[talks] Ohad Fried will present his FPO on Wednesday, May 17, 2017 at 1:30pm in CS 401.

Nicki Gotsis ngotsis at CS.Princeton.EDU
Wed May 10 13:11:46 EDT 2017

Ohad Fried will present his FPO on Wednesday, May 17, 2017 at 1:30pm in CS 401. 

The members of his committee are: Adam Finkelstein (adviser); readers: Tom Funkhouser and Eli Shechtman (Adobe); examiners: Szymon Rusinkiewicz and David Dobkin. 

A copy of his thesis is available in Room 310. 

Everyone is invited to attend his talk. The talk title and abstract follow below: 

The typical smartphone user has many thousands of photos in their personal collection. 
Photo acquisition is effortless, and the next challenge is in devising methods to easily edit 
such large collections. Specifically, we need manipulation algorithms that are powerful 
enough for experts, yet simple for novices to master. 
We identified three key directions to empower novice users with expert-level editing 
capabilities while maintaining an overall simplicity in the process. Those directions are 
(1) better selection masks, (2) high-level goal-centric algorithms and (3) domain specific 
algorithms. In this thesis we give examples from each category.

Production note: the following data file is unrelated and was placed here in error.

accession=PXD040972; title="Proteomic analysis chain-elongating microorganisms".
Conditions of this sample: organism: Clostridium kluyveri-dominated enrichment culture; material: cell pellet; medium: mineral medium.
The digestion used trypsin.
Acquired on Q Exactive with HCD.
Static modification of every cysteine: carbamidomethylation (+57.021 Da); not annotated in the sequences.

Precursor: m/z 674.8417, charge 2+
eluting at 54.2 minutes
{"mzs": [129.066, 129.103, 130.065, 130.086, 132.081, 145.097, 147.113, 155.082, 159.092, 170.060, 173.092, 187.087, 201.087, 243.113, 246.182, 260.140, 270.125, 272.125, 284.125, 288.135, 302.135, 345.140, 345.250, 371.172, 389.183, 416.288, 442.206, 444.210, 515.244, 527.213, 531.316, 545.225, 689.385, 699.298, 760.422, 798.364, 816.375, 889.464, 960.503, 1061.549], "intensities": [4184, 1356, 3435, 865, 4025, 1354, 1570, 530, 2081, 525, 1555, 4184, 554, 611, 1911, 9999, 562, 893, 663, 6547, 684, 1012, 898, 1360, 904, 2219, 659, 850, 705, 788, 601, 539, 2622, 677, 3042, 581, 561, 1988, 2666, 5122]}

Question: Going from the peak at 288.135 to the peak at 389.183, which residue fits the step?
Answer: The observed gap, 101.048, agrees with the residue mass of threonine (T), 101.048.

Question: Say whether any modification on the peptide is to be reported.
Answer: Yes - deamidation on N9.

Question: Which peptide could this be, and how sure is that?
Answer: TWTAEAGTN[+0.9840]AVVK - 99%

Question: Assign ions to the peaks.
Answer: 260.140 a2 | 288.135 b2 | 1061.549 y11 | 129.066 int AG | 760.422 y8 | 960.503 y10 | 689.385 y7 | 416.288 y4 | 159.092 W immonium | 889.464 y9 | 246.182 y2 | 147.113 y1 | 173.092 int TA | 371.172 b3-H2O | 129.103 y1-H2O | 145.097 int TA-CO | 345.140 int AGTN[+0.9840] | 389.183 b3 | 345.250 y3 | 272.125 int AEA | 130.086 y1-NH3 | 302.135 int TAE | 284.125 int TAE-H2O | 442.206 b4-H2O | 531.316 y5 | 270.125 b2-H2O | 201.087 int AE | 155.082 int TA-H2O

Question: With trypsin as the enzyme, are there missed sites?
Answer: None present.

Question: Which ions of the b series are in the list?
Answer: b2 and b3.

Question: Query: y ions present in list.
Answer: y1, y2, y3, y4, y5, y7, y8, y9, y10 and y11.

Given a photo, a novice user will typically either not edit it at all, or apply a simple 
global operation such as exposure correction. In contrast, a professional photo editor 
might perform local edits, specifying a selection mask to limit the operation to specific 
photo regions, or combining regions from several photos into a single composition. To 
ease selection mask creation we present a new patch embedding technique that allows for 
single-click selection masks. 
Novices often think in terms of goals (e.g. improve lighting, de-clutter photo) and less 
in technical terms such as color spaces and image layers. One example of a high-level 
goal is the removal of distracting elements from photos. The task is motivated by the 
way professional photographers operate. They carefully frame the scene and might move 
objects around in order to stage the perfect photo. We define “photo distractors” as the 
elements that, if removed, would improve the photo. Using a simple slider interaction we 
allow users to automatically remove such distractors from photos. 
It is at times useful to tailor solutions to specific photo types. As an example we show 
that, specifically for human heads, simple controls can induce sophisticated edits. Given a 
single portrait photo as input, we can change the pose of the head and the camera distance. 
This allows users to correct the “selfie effect”, i.e. big noses and small ears or to transform 
distant photos into selfies. 
We conclude by discussing how each of these directions can be further explored to 
enable better image editing tools for novices. 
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